The techniques the scientists used to observe this nanoscale atomic action were high-tech versions of x-ray vision, aided by mathematical and computer analysis of the results. First the lead materials were made in a purified powder form at Northwestern University. Then the scientists bombarded the samples with two kinds of beams - x-rays at the Advanced Photon Source at Argonne and neutrons at the Lujan Neutron Scattering Center at Los Alamos. Detectors gather information about how these beams scatter off the sample to produce diffraction patterns that indicate positions and arrangements of the atoms. Further mathematical and computational analysis of the data using computer programs developed at Brookhaven and Columbia allowed the scientists to model and interpret what was happening at the atomic level over a range of temperatures.
Brookhaven physicist Emil Bozin, first author on the paper, was the first to notice the odd behavior in the data, and he worked tenaciously to prove it was something new and not a data artifact. "If we had just looked at the average structure, we never would have observed this effect. Our analysis of atomic pair distribution functions gives us a much more local view - the distance from one particular atom to its nearest neighbors - rather than just the average," Bozin says. The detailed analysis revealed that, as the material got warmer, these distances were changing on a tiny scale - about 0.025 nanometers - indicating that individual atoms were becoming displaced.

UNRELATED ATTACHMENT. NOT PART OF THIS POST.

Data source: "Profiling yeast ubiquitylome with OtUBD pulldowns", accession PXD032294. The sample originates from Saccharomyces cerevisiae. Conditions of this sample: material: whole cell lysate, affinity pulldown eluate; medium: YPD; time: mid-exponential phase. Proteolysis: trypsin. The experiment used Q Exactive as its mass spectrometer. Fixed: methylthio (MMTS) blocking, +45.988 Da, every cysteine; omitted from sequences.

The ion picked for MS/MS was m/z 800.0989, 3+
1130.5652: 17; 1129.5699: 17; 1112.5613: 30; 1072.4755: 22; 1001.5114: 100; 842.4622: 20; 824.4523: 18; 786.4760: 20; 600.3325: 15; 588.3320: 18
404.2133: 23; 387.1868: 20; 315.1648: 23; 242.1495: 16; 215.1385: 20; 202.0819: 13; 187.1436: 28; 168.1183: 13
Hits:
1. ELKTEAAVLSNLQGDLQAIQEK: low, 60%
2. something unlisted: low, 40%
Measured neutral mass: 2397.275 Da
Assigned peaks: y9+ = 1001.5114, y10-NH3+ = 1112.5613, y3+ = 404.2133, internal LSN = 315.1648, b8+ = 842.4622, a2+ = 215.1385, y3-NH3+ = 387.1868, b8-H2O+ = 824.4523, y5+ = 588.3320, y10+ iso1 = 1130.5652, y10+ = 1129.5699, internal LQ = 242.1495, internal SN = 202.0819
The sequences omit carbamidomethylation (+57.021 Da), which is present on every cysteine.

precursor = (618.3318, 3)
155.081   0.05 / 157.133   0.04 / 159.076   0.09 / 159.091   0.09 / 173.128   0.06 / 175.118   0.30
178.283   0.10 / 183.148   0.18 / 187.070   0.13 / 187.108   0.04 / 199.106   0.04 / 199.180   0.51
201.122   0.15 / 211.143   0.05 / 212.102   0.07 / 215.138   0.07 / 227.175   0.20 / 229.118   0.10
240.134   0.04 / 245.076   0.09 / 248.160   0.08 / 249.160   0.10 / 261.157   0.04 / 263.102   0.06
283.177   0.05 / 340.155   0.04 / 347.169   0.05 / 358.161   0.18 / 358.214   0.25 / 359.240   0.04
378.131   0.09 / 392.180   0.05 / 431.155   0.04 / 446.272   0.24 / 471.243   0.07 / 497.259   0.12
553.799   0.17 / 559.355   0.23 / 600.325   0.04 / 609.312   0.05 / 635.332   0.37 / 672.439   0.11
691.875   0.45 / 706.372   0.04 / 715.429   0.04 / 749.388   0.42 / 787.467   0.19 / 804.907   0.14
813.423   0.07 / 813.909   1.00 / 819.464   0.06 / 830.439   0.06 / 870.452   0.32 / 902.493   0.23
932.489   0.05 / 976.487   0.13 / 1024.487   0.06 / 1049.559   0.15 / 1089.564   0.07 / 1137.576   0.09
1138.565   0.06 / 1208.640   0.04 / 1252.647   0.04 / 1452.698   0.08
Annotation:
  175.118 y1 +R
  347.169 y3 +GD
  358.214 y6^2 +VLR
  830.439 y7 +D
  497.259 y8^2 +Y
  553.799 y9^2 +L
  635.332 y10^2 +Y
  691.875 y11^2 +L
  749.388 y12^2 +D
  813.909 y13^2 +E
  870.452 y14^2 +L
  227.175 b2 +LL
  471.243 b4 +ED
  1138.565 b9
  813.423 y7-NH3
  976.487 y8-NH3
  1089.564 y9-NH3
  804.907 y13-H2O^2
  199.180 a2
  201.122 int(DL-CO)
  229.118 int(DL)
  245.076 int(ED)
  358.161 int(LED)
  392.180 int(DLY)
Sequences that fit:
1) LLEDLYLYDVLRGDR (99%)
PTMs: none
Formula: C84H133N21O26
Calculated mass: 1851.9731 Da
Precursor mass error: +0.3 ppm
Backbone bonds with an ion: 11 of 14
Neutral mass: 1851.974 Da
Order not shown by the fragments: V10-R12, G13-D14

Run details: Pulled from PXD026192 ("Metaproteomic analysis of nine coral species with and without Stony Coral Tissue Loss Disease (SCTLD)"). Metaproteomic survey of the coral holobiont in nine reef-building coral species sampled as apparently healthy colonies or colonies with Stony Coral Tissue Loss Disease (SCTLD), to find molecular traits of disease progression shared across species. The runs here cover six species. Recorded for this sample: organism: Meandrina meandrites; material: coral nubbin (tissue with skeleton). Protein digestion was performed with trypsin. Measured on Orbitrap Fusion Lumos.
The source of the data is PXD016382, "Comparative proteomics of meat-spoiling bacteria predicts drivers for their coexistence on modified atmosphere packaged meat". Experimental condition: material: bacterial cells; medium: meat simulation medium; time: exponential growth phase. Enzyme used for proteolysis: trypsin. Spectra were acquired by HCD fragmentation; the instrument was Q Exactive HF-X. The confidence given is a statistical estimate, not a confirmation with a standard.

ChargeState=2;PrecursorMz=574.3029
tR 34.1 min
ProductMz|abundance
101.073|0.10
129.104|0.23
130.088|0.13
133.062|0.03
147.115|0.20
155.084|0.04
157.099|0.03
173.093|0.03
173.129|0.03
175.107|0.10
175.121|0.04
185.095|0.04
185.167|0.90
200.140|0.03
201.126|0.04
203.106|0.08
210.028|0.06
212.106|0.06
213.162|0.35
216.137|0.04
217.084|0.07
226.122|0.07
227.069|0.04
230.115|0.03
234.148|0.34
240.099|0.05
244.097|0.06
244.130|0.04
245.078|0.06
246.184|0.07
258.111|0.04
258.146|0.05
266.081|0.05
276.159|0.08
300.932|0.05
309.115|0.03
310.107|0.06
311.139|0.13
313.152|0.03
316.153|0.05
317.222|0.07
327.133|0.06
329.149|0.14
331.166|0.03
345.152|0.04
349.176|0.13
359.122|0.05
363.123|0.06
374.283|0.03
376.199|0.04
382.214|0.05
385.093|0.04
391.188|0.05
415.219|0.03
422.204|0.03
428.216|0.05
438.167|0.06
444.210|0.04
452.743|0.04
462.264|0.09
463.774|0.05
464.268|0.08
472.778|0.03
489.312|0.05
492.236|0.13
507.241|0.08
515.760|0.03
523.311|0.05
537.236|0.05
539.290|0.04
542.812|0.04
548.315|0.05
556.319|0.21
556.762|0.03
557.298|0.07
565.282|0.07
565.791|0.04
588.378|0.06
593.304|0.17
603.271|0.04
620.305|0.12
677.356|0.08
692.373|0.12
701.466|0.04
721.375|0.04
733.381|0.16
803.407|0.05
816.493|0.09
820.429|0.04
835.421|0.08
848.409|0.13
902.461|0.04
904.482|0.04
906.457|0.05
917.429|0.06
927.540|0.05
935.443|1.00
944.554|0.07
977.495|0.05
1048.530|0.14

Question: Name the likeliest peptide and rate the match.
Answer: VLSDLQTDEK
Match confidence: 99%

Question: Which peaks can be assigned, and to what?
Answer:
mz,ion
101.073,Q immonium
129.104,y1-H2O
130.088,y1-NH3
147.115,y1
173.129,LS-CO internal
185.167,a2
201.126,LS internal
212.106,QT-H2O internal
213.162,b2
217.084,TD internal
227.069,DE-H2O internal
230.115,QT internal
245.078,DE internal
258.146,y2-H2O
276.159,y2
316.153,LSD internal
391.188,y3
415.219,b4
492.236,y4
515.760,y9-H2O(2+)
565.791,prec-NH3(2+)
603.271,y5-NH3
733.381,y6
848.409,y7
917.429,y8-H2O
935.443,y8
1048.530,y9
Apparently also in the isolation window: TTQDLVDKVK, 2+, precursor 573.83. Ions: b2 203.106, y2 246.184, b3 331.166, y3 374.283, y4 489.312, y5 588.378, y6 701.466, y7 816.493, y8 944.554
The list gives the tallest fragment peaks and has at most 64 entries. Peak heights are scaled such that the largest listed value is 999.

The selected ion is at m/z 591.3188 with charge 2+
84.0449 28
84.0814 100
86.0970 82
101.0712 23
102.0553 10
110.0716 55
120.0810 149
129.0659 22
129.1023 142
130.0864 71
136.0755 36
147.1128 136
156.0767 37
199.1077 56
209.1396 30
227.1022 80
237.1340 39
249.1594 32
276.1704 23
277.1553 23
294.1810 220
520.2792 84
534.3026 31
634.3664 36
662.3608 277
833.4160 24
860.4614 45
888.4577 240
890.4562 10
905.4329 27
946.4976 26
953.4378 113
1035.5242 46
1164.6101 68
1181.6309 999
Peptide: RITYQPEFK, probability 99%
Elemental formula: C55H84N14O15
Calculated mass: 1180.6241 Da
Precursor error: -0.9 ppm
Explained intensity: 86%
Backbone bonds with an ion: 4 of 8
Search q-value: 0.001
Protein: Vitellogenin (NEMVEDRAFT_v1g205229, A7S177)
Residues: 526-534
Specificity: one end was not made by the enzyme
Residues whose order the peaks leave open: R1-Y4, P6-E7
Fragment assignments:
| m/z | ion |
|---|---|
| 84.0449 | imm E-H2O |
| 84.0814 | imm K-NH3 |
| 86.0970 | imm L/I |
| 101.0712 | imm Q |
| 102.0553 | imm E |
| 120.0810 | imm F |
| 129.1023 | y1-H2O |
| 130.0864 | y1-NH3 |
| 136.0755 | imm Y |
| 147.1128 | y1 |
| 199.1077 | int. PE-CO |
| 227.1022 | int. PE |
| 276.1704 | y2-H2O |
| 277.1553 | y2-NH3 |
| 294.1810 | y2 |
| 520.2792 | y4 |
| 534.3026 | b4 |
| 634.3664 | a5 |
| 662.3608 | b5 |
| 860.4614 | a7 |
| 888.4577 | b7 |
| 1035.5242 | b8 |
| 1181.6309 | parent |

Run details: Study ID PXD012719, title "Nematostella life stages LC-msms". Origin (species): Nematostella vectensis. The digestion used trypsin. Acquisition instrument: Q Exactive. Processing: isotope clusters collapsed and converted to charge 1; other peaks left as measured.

The scientists have made an animation to illustrate the emergence of these displacements upon heating. In it, the displacements are represented by arrows to indicate the changing orientations of the atoms as they flip back and forth, or fluctuate, like tiny dipoles.
According to the scientists, it is th
|Contact: Karen McNulty Walsh|
DOE/Brookhaven National Laboratory